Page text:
So only two competitions eluded me and I went to strongman, which is a completely different sport, and became world champion in strongman. Being the only person to ever do that, why would I give up the name that I created for myself? Not a lot of people can say, “Hey, you can pick out any strongman in any era, and combine all their numbers, and Mark Henry is higher.” So I had to be Mark Henry.

Ultimately is there anything that you didn’t get to accomplish within the wrestling part of your career that you’re still hoping to accomplish in general?

Mark Henry: The only thing that I can see right now is I’ve never got to be the General Manager [of a WWE program]. I never got to be the guy that made the matches. The guy that said, “Listen you’re a great wrestler, but this is what we’re going to do. I call the shots. You just do what I tell you and everything will be fine.” I never got to be that guy.

As far as being WWE Champion, I never got to be WWE Champion, but that’s just a brand thing. The time that I was champion, I was on Raw. I ended up being the World Heavyweight Champion and being the ECW Champion. So I’ll take it all day long and twice on Sunday.

When you are auditioning for things, does it help that you are such a high-profile person with wrestling? Or really does that just play to the type? I ask that because you had that famous in-ring promo of “having plenty of gas in the tank” and I’m sure you could have used that for an acting reel.

Mark Henry: (laughs) I wish I could, but I don’t think anybody’s paying attention, because it’s not like I’m getting my door beat down. I have to hustle out there for a few roles and films and I think that I’m going to start getting some of these at some point. Being in Incarnate and Haunted House, MacGruber… That was great, but those roles weren’t created for me. That was me just playing a character.

I want to be able to be a character that people will remember like Michael Clarke Duncan was John Coffey in The Green Mile. That’s where I want to be one day.

So it sounds like you’ve accomplished everything that you want in the wrestling world. You’re planting the seeds at this point in time within acting. But I take it that there’s no musical aspirations for you?

Mark Henry: Man, I can’t hold a note in a bucket. I wish I could sing. I can dance but I can’t sing, and I’m going to play an instrument. I don’t think I’m going to be a trifecta guy. I think it’d be fun to be able to play a character that danced that people didn’t expect to do that.

So in closing, Mark, any last words for the kids?

Mark Henry: My whole life I’ve tried to live where kids would be proud and follow my lead. You can’t tell people what to do if you’re a failure, and I’ve had a lot of success in multiple fields. And I think two of the biggest realms of my success have been my relationships with people that had no idea that I existed. Once people meet me in-person, and they have an experience with me, they’re like, “Man that dude is like solid. Where have you been all my life?”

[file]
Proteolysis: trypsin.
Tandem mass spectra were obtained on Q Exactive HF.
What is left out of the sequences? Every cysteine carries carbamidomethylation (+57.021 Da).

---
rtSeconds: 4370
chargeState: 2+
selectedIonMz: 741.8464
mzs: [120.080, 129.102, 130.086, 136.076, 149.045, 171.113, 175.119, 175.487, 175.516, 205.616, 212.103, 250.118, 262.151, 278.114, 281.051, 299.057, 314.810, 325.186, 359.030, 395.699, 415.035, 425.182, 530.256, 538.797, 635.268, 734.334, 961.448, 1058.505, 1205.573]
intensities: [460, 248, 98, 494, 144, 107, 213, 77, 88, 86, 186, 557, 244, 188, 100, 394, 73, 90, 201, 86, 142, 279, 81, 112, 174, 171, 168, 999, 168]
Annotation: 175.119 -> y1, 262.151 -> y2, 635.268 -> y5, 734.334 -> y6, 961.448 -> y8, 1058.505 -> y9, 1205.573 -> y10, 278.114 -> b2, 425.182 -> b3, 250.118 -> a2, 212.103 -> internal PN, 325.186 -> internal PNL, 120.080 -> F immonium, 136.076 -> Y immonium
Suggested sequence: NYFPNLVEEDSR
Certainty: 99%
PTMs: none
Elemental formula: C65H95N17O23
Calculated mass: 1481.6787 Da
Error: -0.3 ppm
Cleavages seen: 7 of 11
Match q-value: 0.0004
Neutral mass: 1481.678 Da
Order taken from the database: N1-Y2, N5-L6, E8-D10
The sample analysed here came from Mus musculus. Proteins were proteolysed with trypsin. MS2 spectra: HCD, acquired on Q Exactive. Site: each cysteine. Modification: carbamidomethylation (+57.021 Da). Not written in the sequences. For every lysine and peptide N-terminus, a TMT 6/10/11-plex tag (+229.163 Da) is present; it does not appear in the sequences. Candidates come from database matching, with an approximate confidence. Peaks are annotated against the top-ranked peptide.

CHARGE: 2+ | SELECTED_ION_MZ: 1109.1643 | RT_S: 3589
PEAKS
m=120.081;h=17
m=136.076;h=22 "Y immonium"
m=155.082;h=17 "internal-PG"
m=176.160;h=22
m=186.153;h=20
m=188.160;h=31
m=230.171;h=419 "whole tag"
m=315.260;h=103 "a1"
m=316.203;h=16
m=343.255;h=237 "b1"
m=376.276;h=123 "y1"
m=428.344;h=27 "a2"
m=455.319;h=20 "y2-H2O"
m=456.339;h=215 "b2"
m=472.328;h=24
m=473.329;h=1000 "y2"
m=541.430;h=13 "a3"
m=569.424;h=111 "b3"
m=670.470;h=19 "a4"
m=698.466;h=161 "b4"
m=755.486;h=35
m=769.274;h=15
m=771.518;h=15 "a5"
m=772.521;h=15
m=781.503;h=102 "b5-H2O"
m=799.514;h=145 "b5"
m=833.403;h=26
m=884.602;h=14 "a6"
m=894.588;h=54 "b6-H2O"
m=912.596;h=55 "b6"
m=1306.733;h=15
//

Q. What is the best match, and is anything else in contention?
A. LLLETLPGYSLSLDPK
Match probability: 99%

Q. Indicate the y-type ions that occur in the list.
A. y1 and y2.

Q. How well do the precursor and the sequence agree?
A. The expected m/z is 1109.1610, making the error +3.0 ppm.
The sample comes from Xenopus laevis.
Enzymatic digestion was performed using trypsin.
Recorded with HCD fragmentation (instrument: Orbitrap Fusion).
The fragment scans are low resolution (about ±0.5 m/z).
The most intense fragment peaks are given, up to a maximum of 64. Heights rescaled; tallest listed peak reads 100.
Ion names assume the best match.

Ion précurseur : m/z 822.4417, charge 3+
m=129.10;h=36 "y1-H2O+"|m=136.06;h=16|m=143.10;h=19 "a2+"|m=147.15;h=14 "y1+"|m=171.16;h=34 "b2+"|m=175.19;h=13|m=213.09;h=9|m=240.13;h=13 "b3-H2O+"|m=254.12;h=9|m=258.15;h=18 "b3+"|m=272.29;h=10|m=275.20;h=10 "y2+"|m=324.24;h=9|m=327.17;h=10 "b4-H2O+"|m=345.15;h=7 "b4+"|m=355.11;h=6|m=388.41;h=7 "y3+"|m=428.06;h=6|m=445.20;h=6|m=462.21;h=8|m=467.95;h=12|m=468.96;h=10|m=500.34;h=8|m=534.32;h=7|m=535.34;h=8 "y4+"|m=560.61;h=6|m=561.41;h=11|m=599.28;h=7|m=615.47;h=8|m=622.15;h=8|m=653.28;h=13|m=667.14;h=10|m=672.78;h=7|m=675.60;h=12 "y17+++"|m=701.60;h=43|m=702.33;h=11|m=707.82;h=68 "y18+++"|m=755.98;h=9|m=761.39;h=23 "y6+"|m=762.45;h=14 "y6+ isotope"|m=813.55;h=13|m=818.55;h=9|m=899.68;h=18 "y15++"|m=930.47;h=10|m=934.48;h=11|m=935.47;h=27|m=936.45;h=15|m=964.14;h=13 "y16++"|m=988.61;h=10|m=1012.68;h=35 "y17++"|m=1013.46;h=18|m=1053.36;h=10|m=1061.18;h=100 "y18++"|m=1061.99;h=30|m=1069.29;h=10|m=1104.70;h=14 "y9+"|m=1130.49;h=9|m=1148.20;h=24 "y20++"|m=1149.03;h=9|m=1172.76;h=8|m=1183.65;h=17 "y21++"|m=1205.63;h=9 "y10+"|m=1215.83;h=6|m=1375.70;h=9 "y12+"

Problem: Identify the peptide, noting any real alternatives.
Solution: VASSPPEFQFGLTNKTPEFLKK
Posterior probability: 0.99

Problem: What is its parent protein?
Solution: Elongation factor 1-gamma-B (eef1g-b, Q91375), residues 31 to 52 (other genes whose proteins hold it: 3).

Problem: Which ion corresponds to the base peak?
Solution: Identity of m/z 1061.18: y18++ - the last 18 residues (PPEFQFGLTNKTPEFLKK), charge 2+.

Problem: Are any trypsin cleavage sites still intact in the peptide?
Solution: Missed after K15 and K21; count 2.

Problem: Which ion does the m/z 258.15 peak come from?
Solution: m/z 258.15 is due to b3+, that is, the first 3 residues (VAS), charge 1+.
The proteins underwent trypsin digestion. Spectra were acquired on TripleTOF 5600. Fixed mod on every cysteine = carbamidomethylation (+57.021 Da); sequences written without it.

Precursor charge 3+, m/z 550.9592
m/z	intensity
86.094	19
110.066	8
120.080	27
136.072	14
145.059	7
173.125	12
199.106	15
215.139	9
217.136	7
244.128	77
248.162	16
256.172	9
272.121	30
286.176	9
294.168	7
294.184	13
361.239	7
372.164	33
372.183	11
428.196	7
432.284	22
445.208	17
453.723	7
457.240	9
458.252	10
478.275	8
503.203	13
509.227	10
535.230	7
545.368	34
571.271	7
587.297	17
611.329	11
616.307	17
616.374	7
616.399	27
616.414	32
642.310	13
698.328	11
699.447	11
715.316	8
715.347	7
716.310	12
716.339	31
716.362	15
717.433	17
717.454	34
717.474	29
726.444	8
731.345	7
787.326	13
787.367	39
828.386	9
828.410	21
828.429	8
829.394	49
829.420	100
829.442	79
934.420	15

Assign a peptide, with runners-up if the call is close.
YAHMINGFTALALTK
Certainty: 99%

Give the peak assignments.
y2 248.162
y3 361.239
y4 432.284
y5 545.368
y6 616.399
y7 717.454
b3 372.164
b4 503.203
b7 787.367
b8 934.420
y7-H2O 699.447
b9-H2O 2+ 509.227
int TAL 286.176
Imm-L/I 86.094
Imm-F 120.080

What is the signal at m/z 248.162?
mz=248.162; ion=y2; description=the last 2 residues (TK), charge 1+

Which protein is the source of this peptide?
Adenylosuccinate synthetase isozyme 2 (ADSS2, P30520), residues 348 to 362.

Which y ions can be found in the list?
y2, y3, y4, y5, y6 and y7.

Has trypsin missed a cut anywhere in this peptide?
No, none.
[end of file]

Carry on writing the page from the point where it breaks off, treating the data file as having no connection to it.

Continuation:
I’ve never been shy. My mother wasn’t shy. She was gregarious and full of energy and I’m just like a male replica of her I like to have good times, but in having a good time, you have to be responsible and you’ve got to lead by example so people will be able to follow you. They know I’m going down the right path because I’ve never been in trouble before, and that’s kind of what I preach to kids.

I want kids to shoot their shot. A lot of kids are shy and a lot of kids are unexposed. They don’t know that certain worlds exist, and I want to be able to bring to light those worlds so that these kids have more opportunities than I had.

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About the Author

Darren Paltrowitz is a New York resident with over 20 years of entertainment industry experience. He began working around the music business as a teenager, interning for the manager of his then-favorite band Superdrag. Since then, he has worked with a wide array of artists including OK Go, They Might Be Giants, Mike Viola, Tracy Bonham, Loudness, Rachael Yamagata, and Amanda Palmer. Darren's writing has appeared in dozens of outlets including the New York Daily News, Inquisitr, The Daily Meal, The Hype Magazine, All Music Guide, Guitar World,, Businessweek, Chicago Tribune, L.A. Times, and the Jewish Journal. Beyond being "Editor At Large" for The Hype Magazine, Darren is also the host of weekly "Paltrocast With Darren Paltrowitz" series, which airs on dozens on television and digital networks. He has also co-authored 2 published books, 2018's "Pocket Change: Your Happy Money" (Book Web Publishing) and 2019's "Good Advice From Professional Wrestling" (6623 Press), and co-hosts the world's only known podcast about David Lee Roth, "The DLR Cast."